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Jonathan Haidt – The Anxious Generation [Feature Review]

The Anxious GenerationA Source for Technologically Sustainable Solutions

A Feature Review of

The Anxious Generation: How the Great Rewiring of Childhood Is Causing an Epidemic of Mental Illness
Jonathan Haidt

Hardcover: Penguin Press, 2024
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Reviewed by Andrew Camp

In the Pixar movie, Wall-E, humanity has devolved into a state of comatose-like creatures. Unable to walk, unable to interact, they are trapped in pods where interaction is through screens, even though people are all around them. Food is consumed not at tables, but simply through straws. And to top it all off they no longer are able to inhabit the earth, but are trapped in space. A cautionary tale centered around humanity’s relationship not only with technology but with the physical environment, the movie premiered about the same time the iPhone was released. Since then, technological advances– especially with cell phones– have proliferated, coinciding with the ubiquitous nature of social media.

While some of this technology has provided us with some ease and connection, all of it has happened and continues to happen at such a rapid pace that rarely did we stop to consider the costs of this technology in our pockets, especially for developing adolescents navigating their way through puberty and social dynamics.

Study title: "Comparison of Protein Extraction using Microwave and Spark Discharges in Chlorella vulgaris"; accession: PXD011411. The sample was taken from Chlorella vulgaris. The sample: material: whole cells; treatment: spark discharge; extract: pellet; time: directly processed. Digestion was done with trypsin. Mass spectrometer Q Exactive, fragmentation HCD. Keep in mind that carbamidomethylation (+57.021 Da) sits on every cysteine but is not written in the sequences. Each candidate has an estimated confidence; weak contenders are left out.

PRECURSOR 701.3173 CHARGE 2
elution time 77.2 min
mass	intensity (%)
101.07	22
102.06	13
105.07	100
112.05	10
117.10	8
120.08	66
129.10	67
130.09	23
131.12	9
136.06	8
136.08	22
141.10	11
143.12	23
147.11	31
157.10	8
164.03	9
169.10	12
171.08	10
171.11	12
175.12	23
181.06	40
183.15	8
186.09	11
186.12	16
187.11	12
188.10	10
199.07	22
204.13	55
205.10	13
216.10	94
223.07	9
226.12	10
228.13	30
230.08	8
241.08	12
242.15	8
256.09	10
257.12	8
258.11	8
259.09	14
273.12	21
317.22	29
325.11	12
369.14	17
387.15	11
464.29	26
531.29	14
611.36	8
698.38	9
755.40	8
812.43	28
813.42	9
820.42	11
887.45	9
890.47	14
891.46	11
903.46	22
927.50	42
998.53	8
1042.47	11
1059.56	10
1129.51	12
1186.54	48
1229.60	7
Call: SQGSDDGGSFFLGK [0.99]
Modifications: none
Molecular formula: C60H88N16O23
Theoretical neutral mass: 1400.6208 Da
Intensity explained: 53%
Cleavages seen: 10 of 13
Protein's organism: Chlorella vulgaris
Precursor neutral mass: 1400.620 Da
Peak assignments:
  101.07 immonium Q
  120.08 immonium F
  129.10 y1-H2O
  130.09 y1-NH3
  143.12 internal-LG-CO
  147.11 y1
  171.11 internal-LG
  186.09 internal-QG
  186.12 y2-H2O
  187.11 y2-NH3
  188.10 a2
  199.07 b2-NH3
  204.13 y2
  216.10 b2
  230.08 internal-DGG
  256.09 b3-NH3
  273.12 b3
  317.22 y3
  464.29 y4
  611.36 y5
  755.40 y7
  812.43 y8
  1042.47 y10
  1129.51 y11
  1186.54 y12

Some of this lack of reflection and analysis is beginning to change now that the technology has been around for over 15 years. We can begin to look at studies about adolescent mental health and see the impact that access to smartphones and social media might have on adolescents.

This is what Jonathan Haidt does in his newest book, The Anxious Generation, examining the impact of smartphones and social media on adolescents from 2010 to 2015. It’s not a book Jonathan set out to write, as originally in 2021 he began the process of writing about the detrimental effects of social media on American democracy, but after looking at the data and research associated with Gen Z, he realized that their story and their mental health was much bigger than he had thought (289).

Haidt’s central claim in this book is that “overprotection in the real world and underprotection in the virtual world are the major reasons why children born in 1995 became the anxious generation” (9). While this book examines in depth with lots of graphs and research about the mental health of adolescents, not only in America, but around the world, this book more broadly speaks to and points to the flourishing of children, so that we as humanity do not end up like the humans in Wall-E. 

The virtual world is not void of any good, but Haidt encourages and challenges his readers that in order to truly flourish as humans we need deep engagement with the real world. Contra to the virtual world, relationships in the real world are embodied, synchronous, are limited, and they generally have a high bar for entry and exit (9). Again, while this book examines and summarizes a lot of research, the core of the book does examine what we can begin to do to rediscover the real world based around four key reforms that Haidt believes would provide a healthier childhood in this digital age. They are:

  1. No smartphones before high school.
  2. No social media before 16.
  3. Phone-free schools.
  4. Far more unsupervised play and childhood independence (15).